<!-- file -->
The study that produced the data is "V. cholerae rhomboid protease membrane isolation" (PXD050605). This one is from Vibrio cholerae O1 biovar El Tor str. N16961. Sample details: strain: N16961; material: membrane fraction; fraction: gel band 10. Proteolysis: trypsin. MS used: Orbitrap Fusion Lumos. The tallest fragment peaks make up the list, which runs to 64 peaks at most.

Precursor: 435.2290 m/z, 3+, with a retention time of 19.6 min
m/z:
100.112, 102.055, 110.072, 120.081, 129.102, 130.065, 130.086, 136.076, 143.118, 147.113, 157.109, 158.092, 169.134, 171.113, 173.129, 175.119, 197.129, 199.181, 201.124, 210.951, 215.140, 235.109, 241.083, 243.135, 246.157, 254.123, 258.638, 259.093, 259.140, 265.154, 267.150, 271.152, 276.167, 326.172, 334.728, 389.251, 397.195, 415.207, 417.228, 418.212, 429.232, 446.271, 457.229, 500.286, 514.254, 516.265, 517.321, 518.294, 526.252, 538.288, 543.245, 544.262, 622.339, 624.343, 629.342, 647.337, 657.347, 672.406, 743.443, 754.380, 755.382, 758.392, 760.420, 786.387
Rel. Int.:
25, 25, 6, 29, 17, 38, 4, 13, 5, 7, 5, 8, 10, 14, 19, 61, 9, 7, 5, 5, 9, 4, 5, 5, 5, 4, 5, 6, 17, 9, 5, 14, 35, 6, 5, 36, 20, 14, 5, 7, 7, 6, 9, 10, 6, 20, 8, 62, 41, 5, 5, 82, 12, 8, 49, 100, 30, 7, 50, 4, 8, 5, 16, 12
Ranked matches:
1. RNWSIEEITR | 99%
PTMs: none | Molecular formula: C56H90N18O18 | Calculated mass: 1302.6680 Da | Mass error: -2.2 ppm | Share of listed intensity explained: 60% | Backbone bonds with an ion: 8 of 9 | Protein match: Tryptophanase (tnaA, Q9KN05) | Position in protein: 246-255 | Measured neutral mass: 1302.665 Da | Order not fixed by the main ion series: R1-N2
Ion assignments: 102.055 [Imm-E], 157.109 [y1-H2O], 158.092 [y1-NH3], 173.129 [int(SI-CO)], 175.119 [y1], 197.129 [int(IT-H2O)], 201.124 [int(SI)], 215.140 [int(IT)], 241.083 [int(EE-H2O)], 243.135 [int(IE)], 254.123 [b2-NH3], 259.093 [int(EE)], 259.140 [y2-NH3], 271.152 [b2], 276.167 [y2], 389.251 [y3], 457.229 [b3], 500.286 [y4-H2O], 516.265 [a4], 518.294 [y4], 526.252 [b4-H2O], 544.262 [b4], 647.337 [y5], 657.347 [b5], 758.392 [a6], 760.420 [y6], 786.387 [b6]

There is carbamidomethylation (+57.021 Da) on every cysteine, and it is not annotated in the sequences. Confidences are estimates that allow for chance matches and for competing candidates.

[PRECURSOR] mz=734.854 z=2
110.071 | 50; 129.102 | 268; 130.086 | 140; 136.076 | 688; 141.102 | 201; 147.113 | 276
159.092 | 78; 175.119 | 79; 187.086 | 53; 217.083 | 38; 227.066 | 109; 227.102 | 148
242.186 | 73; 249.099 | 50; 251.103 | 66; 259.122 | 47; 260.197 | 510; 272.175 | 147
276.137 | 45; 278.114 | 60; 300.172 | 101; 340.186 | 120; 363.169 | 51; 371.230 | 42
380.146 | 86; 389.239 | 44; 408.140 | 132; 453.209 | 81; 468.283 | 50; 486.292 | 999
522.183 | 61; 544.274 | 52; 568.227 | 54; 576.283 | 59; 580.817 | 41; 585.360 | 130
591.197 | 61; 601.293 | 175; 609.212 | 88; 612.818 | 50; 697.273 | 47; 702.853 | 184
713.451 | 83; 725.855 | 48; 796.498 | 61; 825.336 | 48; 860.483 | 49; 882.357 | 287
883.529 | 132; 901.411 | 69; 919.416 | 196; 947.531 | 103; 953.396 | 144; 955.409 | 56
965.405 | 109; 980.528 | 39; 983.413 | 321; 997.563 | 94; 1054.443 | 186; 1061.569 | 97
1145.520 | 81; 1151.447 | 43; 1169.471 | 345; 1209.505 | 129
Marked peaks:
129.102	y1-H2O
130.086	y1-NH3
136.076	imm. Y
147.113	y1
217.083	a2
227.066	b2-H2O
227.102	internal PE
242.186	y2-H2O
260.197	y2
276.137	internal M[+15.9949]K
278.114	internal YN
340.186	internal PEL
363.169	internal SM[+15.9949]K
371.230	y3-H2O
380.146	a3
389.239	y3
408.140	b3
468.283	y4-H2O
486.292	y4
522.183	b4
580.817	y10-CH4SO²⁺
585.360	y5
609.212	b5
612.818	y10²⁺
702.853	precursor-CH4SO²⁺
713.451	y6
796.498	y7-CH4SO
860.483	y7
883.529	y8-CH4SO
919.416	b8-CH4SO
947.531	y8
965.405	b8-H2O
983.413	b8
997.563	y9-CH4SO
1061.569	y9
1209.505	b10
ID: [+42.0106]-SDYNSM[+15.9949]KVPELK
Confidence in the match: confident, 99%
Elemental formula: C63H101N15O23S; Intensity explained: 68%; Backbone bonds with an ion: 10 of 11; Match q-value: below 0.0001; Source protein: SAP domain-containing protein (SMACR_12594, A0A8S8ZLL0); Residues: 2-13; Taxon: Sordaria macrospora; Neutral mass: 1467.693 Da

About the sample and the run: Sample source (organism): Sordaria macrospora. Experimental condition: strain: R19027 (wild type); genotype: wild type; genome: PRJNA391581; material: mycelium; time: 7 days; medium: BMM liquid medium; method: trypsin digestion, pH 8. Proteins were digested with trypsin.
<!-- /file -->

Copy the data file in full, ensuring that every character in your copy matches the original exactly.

The study that produced the data is "V. cholerae rhomboid protease membrane isolation" (PXD050605). This one is from Vibrio cholerae O1 biovar El Tor str. N16961. Sample details: strain: N16961; material: membrane fraction; fraction: gel band 10. Proteolysis: trypsin. MS used: Orbitrap Fusion Lumos. The tallest fragment peaks make up the list, which runs to 64 peaks at most.

Precursor: 435.2290 m/z, 3+, with a retention time of 19.6 min
m/z:
100.112, 102.055, 110.072, 120.081, 129.102, 130.065, 130.086, 136.076, 143.118, 147.113, 157.109, 158.092, 169.134, 171.113, 173.129, 175.119, 197.129, 199.181, 201.124, 210.951, 215.140, 235.109, 241.083, 243.135, 246.157, 254.123, 258.638, 259.093, 259.140, 265.154, 267.150, 271.152, 276.167, 326.172, 334.728, 389.251, 397.195, 415.207, 417.228, 418.212, 429.232, 446.271, 457.229, 500.286, 514.254, 516.265, 517.321, 518.294, 526.252, 538.288, 543.245, 544.262, 622.339, 624.343, 629.342, 647.337, 657.347, 672.406, 743.443, 754.380, 755.382, 758.392, 760.420, 786.387
Rel. Int.:
25, 25, 6, 29, 17, 38, 4, 13, 5, 7, 5, 8, 10, 14, 19, 61, 9, 7, 5, 5, 9, 4, 5, 5, 5, 4, 5, 6, 17, 9, 5, 14, 35, 6, 5, 36, 20, 14, 5, 7, 7, 6, 9, 10, 6, 20, 8, 62, 41, 5, 5, 82, 12, 8, 49, 100, 30, 7, 50, 4, 8, 5, 16, 12
Ranked matches:
1. RNWSIEEITR | 99%
PTMs: none | Molecular formula: C56H90N18O18 | Calculated mass: 1302.6680 Da | Mass error: -2.2 ppm | Share of listed intensity explained: 60% | Backbone bonds with an ion: 8 of 9 | Protein match: Tryptophanase (tnaA, Q9KN05) | Position in protein: 246-255 | Measured neutral mass: 1302.665 Da | Order not fixed by the main ion series: R1-N2
Ion assignments: 102.055 [Imm-E], 157.109 [y1-H2O], 158.092 [y1-NH3], 173.129 [int(SI-CO)], 175.119 [y1], 197.129 [int(IT-H2O)], 201.124 [int(SI)], 215.140 [int(IT)], 241.083 [int(EE-H2O)], 243.135 [int(IE)], 254.123 [b2-NH3], 259.093 [int(EE)], 259.140 [y2-NH3], 271.152 [b2], 276.167 [y2], 389.251 [y3], 457.229 [b3], 500.286 [y4-H2O], 516.265 [a4], 518.294 [y4], 526.252 [b4-H2O], 544.262 [b4], 647.337 [y5], 657.347 [b5], 758.392 [a6], 760.420 [y6], 786.387 [b6]

There is carbamidomethylation (+57.021 Da) on every cysteine, and it is not annotated in the sequences. Confidences are estimates that allow for chance matches and for competing candidates.

[PRECURSOR] mz=734.854 z=2
110.071 | 50; 129.102 | 268; 130.086 | 140; 136.076 | 688; 141.102 | 201; 147.113 | 276
159.092 | 78; 175.119 | 79; 187.086 | 53; 217.083 | 38; 227.066 | 109; 227.102 | 148
242.186 | 73; 249.099 | 50; 251.103 | 66; 259.122 | 47; 260.197 | 510; 272.175 | 147
276.137 | 45; 278.114 | 60; 300.172 | 101; 340.186 | 120; 363.169 | 51; 371.230 | 42
380.146 | 86; 389.239 | 44; 408.140 | 132; 453.209 | 81; 468.283 | 50; 486.292 | 999
522.183 | 61; 544.274 | 52; 568.227 | 54; 576.283 | 59; 580.817 | 41; 585.360 | 130
591.197 | 61; 601.293 | 175; 609.212 | 88; 612.818 | 50; 697.273 | 47; 702.853 | 184
713.451 | 83; 725.855 | 48; 796.498 | 61; 825.336 | 48; 860.483 | 49; 882.357 | 287
883.529 | 132; 901.411 | 69; 919.416 | 196; 947.531 | 103; 953.396 | 144; 955.409 | 56
965.405 | 109; 980.528 | 39; 983.413 | 321; 997.563 | 94; 1054.443 | 186; 1061.569 | 97
1145.520 | 81; 1151.447 | 43; 1169.471 | 345; 1209.505 | 129
Marked peaks:
129.102	y1-H2O
130.086	y1-NH3
136.076	imm. Y
147.113	y1
217.083	a2
227.066	b2-H2O
227.102	internal PE
242.186	y2-H2O
260.197	y2
276.137	internal M[+15.9949]K
278.114	internal YN
340.186	internal PEL
363.169	internal SM[+15.9949]K
371.230	y3-H2O
380.146	a3
389.239	y3
408.140	b3
468.283	y4-H2O
486.292	y4
522.183	b4
580.817	y10-CH4SO²⁺
585.360	y5
609.212	b5
612.818	y10²⁺
702.853	precursor-CH4SO²⁺
713.451	y6
796.498	y7-CH4SO
860.483	y7
883.529	y8-CH4SO
919.416	b8-CH4SO
947.531	y8
965.405	b8-H2O
983.413	b8
997.563	y9-CH4SO
1061.569	y9
1209.505	b10
ID: [+42.0106]-SDYNSM[+15.9949]KVPELK
Confidence in the match: confident, 99%
Elemental formula: C63H101N15O23S; Intensity explained: 68%; Backbone bonds with an ion: 10 of 11; Match q-value: below 0.0001; Source protein: SAP domain-containing protein (SMACR_12594, A0A8S8ZLL0); Residues: 2-13; Taxon: Sordaria macrospora; Neutral mass: 1467.693 Da

About the sample and the run: Sample source (organism): Sordaria macrospora. Experimental condition: strain: R19027 (wild type); genotype: wild type; genome: PRJNA391581; material: mycelium; time: 7 days; medium: BMM liquid medium; method: trypsin digestion, pH 8. Proteins were digested with trypsin.